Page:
Specifically, I am working with manifold meshes and Boolean modifiers.
I have a high-poly-count 3d mesh which is my reference shape. I want to subtract it from another shape but with a small gap -- like for making a form-fit holder for a trinket.
Everything works fine if I don't fatten the object before subtracting it, but if I do (to make the small gap), Blender crashes at the Boolean modifier (presumably because fatten is inflating the object through itself in some places and not properly "union"ing the object with itself).
My source object is a clean manifold with no self-intersections, but it is intricate and will self-intersect with any fattening. The result I want is well-defined (self-union with the sweep through the inflation amount), but I can't find how to do it.
Update: Here is a very simple way to replicate the problem. This doesn't cause a crash, but it does fail in the way I'm trying to solve:
Create three cubes arranged like this (the two upper ones are not quite touching, and are partially embedded in the lower one):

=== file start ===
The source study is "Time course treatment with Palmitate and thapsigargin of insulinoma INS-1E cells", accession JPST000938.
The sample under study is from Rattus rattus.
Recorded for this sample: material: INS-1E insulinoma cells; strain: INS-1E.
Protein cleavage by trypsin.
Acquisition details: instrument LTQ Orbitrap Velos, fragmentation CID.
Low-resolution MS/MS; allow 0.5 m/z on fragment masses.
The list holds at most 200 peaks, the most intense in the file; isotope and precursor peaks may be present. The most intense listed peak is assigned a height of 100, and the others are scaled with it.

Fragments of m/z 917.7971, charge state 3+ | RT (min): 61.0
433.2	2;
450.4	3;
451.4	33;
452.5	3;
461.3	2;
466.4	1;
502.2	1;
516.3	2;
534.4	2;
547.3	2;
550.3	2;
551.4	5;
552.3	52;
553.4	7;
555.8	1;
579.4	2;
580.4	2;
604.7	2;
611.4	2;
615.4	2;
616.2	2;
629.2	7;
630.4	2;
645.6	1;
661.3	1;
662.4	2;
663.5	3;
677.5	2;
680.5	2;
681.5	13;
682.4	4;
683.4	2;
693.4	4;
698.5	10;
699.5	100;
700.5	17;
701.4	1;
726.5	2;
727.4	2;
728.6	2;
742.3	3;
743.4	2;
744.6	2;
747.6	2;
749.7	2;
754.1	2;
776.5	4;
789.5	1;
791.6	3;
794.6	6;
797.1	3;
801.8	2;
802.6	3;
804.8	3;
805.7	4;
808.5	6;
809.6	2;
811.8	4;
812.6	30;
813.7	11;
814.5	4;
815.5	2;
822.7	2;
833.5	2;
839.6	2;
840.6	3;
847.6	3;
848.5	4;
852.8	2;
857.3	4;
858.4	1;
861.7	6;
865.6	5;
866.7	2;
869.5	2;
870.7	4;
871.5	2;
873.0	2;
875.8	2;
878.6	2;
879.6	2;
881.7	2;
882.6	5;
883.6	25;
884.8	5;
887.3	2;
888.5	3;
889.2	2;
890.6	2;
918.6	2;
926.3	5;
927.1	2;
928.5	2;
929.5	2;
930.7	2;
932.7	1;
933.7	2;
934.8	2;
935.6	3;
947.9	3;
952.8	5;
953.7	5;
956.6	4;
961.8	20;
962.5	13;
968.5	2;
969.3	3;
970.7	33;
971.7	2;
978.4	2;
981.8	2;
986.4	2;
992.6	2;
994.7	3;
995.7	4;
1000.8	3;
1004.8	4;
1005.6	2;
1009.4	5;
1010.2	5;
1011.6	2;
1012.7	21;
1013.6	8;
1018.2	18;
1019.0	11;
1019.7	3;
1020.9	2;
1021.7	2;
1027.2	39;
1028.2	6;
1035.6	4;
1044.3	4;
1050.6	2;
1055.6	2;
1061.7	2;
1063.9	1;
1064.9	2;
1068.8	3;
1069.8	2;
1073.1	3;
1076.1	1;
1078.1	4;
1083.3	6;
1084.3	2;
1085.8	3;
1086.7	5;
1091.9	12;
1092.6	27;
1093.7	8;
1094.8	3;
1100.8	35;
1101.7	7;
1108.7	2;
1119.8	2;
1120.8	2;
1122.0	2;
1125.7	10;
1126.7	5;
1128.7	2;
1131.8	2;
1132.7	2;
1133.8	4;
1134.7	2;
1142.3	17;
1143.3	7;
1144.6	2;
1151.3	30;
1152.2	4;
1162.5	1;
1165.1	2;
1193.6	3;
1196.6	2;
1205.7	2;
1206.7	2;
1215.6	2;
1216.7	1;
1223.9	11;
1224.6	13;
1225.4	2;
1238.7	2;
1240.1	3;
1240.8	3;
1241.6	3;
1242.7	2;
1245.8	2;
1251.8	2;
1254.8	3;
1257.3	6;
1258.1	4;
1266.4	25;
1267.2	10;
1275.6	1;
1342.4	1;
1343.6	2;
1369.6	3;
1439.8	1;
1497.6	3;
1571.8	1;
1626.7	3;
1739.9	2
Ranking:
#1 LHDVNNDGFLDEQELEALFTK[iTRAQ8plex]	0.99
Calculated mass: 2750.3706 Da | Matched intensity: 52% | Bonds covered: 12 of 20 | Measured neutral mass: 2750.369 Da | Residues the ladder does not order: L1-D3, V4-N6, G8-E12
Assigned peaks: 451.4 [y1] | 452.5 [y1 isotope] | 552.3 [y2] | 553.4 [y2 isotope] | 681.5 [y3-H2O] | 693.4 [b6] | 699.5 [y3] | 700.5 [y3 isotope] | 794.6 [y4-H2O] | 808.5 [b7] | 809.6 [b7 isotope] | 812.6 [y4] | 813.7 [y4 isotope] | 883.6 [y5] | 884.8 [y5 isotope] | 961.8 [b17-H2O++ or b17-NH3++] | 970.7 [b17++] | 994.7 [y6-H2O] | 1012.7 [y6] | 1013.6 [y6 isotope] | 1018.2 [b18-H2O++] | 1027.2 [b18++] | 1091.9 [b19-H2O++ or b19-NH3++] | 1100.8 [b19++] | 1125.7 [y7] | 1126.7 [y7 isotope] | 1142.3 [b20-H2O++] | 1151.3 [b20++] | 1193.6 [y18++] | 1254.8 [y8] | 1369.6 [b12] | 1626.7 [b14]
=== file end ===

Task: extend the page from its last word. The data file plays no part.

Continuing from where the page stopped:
- Join (select both -> ctrl-J) the two upper cubes into a single mesh.
- Add a modifier to the bottom cube, Boolean, Difference, and select the upper cubes (now one object). Do not "apply" the modifier -- leave it dynamic so you can see it change later.
If you hide the upper cubes it should look like this:
- Select the upper cubes:
- edit mode -> a (select all) -> alt-S (shrink/fatten)
Now, as you dynamically shrink/fatten the upper cubes, they will self-intersect at some point, and when they do, the cube on the bottom will disappear.
If you go back to the Boolean modifier on the bottom cube and change it to Fast, the cube no longer disappears, but it still "breaks" once the upper cubes intersect. Here's how that looks (with the upper cubes hidden):
Note this is an intentionally simplified example, which could be solved other ways (like Booleaning the top two cubes together first), but I am looking for a solution that is applicable to the case where the mesh (here the two upper cubes joined together) is something large and complicated (like an organic shape) that I can't apply ad hoc solutions to by parts.